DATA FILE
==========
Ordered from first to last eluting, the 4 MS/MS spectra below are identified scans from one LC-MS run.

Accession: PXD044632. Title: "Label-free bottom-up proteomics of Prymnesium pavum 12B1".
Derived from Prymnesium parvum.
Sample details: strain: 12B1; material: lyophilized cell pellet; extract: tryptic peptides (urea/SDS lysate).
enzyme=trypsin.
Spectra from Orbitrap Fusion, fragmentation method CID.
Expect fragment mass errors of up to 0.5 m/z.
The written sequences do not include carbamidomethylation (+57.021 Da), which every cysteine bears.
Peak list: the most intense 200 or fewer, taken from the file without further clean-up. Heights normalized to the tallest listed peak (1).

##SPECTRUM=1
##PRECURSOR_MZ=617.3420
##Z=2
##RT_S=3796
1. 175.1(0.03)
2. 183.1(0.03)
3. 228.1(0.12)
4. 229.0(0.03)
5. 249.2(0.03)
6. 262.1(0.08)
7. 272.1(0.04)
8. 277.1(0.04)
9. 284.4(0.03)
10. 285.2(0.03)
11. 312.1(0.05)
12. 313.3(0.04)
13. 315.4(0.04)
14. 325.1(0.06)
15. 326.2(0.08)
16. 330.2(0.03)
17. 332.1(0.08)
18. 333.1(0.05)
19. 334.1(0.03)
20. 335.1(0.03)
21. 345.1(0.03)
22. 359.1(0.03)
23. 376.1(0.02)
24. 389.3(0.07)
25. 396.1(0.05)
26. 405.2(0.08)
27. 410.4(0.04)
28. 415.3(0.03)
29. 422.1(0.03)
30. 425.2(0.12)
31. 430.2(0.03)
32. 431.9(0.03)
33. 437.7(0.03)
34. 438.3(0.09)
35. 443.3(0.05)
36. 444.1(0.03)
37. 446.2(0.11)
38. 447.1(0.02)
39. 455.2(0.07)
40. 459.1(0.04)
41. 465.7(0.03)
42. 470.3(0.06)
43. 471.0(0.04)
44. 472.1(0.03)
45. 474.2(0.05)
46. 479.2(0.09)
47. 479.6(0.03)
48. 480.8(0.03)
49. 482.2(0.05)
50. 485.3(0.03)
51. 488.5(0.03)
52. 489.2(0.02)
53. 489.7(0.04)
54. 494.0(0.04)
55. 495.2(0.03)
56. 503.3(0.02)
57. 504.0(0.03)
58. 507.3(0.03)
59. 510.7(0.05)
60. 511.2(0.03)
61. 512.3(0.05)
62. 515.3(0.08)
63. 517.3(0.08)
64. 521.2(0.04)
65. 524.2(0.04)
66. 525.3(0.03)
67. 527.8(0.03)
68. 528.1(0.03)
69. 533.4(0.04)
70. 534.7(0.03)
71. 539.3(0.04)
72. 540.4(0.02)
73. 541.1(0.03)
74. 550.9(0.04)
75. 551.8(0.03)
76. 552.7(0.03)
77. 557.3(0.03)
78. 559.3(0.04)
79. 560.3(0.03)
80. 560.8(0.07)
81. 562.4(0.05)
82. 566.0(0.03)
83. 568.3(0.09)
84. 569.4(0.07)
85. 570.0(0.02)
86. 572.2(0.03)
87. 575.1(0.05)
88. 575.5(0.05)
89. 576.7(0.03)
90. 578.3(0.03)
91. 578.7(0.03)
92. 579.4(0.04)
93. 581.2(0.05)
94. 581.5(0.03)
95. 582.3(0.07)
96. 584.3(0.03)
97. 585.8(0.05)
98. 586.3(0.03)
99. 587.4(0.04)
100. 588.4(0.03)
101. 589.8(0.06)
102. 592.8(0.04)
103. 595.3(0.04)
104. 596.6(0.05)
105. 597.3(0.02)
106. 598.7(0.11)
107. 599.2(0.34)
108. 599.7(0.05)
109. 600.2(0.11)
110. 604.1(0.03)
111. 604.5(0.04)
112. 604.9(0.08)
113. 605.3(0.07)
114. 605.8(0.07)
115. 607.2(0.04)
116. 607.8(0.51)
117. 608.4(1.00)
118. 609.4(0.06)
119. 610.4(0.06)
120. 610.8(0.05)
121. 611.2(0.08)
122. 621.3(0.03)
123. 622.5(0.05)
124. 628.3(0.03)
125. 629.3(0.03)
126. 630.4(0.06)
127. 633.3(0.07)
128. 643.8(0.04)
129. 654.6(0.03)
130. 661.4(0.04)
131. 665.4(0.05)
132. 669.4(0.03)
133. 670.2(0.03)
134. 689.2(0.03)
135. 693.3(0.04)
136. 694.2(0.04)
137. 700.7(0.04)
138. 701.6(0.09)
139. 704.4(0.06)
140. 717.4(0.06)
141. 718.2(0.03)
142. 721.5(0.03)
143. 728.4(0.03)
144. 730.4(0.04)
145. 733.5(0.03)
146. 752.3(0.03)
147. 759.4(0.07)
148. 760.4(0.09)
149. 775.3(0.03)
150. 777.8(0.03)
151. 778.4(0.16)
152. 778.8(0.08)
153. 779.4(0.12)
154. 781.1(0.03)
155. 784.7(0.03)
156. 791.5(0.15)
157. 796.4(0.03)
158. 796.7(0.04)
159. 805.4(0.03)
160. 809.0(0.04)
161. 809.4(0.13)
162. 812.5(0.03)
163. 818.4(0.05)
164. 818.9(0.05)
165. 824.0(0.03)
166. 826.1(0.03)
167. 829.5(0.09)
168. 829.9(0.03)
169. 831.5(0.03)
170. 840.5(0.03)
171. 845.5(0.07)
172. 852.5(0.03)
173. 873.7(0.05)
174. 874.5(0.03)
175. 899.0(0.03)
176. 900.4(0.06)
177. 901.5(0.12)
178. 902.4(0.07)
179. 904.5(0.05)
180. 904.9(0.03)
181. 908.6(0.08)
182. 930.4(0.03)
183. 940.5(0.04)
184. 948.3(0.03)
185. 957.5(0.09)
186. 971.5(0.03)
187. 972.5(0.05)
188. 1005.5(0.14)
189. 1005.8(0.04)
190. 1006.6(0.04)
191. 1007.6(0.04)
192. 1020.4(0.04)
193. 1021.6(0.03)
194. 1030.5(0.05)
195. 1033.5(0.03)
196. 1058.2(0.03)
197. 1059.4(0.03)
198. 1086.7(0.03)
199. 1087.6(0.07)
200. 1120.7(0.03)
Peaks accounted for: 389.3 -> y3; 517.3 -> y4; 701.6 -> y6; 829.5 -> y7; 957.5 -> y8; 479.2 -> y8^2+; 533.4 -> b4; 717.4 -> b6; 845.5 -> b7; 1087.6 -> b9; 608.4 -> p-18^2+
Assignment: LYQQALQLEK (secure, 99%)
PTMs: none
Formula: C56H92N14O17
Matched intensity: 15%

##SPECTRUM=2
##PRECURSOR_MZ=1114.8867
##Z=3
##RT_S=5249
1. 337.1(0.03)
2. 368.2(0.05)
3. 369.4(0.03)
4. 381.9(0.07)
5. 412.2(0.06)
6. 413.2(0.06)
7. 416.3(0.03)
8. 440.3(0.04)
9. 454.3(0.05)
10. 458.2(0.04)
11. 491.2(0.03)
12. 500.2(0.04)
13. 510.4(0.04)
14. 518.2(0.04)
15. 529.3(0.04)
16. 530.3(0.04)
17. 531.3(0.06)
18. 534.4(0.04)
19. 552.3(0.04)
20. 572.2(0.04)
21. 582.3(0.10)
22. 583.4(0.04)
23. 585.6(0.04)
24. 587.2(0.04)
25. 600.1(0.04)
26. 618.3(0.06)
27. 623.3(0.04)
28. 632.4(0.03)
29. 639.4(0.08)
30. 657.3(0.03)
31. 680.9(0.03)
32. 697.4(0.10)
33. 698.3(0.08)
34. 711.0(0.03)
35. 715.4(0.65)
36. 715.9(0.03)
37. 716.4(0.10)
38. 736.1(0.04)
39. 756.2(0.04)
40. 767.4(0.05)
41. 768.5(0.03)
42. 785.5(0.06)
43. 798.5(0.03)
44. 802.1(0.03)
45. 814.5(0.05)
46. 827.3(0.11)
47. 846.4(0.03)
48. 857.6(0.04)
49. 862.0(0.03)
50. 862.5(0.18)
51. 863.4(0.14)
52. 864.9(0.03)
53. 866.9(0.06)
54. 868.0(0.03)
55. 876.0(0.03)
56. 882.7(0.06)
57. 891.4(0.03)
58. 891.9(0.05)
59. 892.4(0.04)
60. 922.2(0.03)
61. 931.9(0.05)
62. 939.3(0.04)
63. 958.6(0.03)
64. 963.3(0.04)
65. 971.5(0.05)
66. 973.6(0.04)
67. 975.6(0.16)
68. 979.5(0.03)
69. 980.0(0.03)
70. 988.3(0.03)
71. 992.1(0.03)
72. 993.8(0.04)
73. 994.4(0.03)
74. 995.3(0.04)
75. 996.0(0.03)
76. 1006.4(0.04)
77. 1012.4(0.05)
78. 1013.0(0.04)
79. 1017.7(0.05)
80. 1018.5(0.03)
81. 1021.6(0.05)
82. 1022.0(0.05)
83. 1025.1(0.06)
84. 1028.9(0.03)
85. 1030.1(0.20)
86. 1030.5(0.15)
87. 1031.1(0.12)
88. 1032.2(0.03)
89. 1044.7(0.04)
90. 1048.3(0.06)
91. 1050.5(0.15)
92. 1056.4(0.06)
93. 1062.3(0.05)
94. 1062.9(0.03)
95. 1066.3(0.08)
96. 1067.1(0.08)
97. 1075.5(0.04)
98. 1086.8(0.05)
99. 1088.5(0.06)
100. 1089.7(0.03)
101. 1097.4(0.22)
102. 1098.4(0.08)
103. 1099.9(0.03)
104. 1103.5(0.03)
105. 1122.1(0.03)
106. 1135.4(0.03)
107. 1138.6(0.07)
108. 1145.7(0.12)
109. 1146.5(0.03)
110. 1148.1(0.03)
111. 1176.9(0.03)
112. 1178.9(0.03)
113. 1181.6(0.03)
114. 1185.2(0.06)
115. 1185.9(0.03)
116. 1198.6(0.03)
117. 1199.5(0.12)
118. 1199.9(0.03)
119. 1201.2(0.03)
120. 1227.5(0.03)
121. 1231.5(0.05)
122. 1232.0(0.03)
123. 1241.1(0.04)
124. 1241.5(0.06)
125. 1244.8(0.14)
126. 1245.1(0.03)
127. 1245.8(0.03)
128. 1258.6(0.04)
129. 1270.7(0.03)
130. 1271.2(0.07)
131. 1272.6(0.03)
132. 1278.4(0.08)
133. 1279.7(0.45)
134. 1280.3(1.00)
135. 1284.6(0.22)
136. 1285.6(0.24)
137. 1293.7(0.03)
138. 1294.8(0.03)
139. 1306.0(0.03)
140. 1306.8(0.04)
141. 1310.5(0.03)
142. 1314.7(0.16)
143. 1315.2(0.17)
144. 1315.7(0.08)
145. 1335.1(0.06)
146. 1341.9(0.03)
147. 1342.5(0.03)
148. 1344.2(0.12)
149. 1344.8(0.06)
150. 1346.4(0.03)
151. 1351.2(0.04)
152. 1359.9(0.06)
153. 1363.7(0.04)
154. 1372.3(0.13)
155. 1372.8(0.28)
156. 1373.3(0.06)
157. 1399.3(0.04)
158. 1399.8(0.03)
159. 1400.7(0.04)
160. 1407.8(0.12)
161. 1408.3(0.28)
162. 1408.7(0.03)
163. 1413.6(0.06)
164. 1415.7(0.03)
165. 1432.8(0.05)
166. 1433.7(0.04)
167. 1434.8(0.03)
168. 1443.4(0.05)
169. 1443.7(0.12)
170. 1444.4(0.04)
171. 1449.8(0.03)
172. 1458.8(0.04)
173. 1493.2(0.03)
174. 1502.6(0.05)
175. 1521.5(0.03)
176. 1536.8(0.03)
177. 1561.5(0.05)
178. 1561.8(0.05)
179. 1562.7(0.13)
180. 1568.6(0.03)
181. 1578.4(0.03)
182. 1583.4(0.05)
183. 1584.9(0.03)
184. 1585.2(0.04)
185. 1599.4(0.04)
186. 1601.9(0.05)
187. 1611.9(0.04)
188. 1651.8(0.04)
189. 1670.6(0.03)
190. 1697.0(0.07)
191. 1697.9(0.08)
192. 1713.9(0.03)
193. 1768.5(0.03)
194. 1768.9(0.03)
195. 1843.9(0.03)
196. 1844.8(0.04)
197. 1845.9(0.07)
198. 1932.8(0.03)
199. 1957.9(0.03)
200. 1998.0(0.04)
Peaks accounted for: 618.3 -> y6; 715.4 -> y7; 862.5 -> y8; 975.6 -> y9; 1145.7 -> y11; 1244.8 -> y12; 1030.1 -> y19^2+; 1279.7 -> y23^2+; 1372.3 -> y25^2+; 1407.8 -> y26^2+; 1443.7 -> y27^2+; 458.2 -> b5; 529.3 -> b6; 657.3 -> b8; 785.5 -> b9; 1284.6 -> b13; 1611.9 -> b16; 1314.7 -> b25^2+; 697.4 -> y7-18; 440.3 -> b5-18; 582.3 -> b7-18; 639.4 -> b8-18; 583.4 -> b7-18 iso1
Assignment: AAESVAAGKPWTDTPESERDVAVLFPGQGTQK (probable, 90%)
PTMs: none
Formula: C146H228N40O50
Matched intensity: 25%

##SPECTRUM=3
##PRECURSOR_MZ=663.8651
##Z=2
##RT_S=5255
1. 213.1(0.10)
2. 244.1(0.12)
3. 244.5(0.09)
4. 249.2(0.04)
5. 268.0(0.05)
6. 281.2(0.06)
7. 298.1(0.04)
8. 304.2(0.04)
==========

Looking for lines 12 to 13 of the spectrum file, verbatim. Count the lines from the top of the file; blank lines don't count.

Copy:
##Z=2
##RT_S=3796